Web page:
by Suzanne Stluka
As I prepare to lead a group of New School students on a trip to France, I’m reminded of my own first visit abroad. I was 16 years old, and I signed up with an international agency to spend three weeks that summer in France. We would spend one week in Paris getting acclimated to the country and seeing some sights, and then we’d travel to a two-week homestay with our French host families.
During our week in Paris, my new friends and I visited local cafés and boulangeries, went to museums, and basically soaked in the vibrancy of a new culture. By that time, I had had three years of French in junior high and high school, so I knew a lot of “textbook” French, but I had never had the chance to use it “in real life.” That first week, I got to use a lot of the language I had practiced: buying croissants and Metro tickets, asking for directions to the post office, and navigating my way through an unfamiliar city. But I was just starting to see the deeper aspects of French culture that I really couldn’t learn back in the U.S.
That week was my first experience with a French strike. For the French, a strike is as normal as a breakdown of a Metro escalator is for Washingtonians: it happens all the time, and you just learn to work around it. The French believe strongly in social justice, and feel that the strike is their rightful way to express their displeasure with a situation in their country, whether or not it achieves the change they seek. While people from other cultures may not understand the point of a French strike, it is a deeply important part of French culture.
So all the language-learning I did in my French classes at school was important and valuable, but the truest part of my education came once I was immersed in their culture, seeing firsthand how others lived.
The cultural immersion deepened as I departed Paris for my homestay. Each of the students in my group stayed with a family in a rural part of France, near Le Mans. Apparently, the homestay coordinator was a bit desperate for host families, and my homestay ended up being two weeks on a pig farm. The plumbing was primitive, the food was unlike what I was used to, the family spoke no English, and there were no neighbors for miles. Compared to my comfortable suburban home in Fairfax County, it was quite a culture shock.
Culture is a soup that we are swimming in; we know it’s there because it’s all around us, but it’s constantly changing, being stirred up by new ingredients that are added. How do you characterize a soup to someone who hasn’t tasted it? You can tell them what the ingredients are, and compare it to other soups they may have tried, and even describe its color, flavor, texture, and consistency with the words you have in your vocabulary, but they really can’t understand what you mean until they’ve actually tasted it themselves. And THAT is the value of a study-abroad experience, particularly one with a homestay component.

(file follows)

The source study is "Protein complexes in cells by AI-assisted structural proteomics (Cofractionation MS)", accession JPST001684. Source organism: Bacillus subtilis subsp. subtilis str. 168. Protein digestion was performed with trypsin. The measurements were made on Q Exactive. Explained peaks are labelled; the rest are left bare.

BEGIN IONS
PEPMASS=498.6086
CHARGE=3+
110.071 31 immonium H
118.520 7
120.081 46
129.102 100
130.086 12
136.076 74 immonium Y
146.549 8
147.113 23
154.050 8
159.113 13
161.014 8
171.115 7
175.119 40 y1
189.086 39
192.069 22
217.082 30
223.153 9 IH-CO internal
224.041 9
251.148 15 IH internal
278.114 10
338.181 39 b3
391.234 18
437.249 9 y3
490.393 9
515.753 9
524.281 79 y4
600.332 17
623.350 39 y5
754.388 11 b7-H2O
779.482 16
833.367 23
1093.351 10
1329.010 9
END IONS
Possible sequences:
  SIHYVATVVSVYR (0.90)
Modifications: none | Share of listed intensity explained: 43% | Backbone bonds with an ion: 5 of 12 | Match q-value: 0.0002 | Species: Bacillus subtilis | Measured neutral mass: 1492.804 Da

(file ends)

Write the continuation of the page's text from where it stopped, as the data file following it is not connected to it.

I had to learn how to interact–with real, live human beings–entirely in a language that I had previously only used in a classroom. I had to advocate for myself when I realized that my host family had no other children near my age, and make arrangements to spend some time with another host family nearby. I saw how a certain set of people–people completely unlike myself and my family in many ways–lived, every day, and realized that although their ways were different from what I knew, they were not wrong. And that is a very important concept, particularly in our politically divided society.
I came back from that trip not with any particular love for pigs or for farming life, but with an appreciation that the world was bigger than the comfortable suburb I knew. And I could not have absorbed that just from reading a book, or even from talking with someone. Some things can only be learned through direct experience.
A French friend of mine once told me how they could spot Americans a mile away, even if they weren’t wearing “fanny packs” and cameras around their necks:
Americans take up a lot of space.
Americans always wear sneakers.
Are those cultural stereotypes of the U.S.? Sure. Are they right? Not exactly, but they have enough truth in them to be recognizable. But the best way my friend could find out for herself was to actually come here and experience our culture, and draw her own conclusions.
I can’t wait to see France through my students’ eyes on this trip, as they begin what will hopefully be a lifelong journey through the different cultural soups that surround us all, wherever we are.